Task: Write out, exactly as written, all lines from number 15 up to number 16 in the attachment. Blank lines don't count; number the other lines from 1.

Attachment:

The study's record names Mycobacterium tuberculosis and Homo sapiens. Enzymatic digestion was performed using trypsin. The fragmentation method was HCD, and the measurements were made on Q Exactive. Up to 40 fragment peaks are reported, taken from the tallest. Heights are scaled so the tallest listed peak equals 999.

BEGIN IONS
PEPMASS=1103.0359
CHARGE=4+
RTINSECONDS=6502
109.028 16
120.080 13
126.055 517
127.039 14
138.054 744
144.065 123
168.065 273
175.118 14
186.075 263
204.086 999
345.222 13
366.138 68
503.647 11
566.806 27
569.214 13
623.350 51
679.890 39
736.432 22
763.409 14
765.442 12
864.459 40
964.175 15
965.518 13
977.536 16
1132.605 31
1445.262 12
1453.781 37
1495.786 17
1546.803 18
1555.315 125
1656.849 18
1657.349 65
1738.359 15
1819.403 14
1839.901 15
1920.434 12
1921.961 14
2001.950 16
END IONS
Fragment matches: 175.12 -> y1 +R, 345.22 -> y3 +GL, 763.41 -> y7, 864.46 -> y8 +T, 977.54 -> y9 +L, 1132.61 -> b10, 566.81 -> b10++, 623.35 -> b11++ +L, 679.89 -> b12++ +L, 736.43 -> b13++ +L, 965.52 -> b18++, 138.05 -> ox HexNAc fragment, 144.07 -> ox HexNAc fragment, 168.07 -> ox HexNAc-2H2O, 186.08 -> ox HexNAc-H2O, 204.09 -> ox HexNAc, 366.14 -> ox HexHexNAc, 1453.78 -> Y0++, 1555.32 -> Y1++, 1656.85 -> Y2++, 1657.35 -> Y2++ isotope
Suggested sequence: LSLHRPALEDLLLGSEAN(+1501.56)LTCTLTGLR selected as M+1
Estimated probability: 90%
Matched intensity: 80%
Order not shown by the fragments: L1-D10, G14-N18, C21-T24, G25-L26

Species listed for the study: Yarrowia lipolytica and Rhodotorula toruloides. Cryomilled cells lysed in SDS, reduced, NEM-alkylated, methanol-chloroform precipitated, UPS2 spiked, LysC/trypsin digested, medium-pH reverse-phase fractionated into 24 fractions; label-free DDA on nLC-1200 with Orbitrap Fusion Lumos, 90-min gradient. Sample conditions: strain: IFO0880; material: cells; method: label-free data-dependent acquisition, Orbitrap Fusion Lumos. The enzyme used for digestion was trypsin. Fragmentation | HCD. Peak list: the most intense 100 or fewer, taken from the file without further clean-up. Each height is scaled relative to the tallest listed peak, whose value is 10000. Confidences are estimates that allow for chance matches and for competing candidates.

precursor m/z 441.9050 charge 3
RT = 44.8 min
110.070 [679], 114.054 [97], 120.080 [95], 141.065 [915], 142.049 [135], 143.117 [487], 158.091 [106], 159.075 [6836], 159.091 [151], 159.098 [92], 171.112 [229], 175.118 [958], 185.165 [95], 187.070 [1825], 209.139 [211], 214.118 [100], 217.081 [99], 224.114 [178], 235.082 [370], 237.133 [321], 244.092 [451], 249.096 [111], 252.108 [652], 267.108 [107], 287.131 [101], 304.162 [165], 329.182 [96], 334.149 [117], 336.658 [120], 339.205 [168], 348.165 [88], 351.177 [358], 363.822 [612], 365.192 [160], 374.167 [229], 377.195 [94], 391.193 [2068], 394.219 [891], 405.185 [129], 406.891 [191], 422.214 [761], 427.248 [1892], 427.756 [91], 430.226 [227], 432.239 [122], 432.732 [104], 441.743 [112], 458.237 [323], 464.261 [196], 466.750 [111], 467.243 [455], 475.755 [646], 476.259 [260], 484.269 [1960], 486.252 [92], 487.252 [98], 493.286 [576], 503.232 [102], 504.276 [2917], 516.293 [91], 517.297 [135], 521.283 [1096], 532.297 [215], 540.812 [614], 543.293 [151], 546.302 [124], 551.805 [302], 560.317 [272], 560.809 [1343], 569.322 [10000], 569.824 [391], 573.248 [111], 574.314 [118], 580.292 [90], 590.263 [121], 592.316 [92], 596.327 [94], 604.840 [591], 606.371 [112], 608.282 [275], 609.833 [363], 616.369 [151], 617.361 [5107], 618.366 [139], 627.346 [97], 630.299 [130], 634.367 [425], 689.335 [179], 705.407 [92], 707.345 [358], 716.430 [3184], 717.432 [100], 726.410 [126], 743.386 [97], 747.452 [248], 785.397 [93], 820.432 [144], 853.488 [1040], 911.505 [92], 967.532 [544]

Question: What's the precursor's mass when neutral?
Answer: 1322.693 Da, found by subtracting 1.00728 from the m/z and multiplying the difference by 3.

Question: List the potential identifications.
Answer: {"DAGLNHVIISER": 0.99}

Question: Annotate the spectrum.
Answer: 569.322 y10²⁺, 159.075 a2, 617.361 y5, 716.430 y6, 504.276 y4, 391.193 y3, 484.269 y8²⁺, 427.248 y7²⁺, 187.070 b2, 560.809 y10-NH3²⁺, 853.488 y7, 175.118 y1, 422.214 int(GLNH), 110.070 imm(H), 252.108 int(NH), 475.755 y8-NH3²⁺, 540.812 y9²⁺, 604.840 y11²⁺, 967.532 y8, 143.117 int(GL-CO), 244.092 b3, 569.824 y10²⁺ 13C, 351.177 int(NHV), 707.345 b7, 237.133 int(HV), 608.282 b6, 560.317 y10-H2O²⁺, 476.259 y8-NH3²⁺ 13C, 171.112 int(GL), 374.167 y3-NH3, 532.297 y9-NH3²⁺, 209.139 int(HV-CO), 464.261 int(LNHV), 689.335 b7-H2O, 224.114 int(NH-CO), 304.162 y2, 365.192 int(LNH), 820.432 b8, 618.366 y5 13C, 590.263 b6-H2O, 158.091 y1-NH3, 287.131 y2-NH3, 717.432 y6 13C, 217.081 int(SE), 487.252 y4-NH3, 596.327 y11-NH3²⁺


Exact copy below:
204.086 999
345.222 13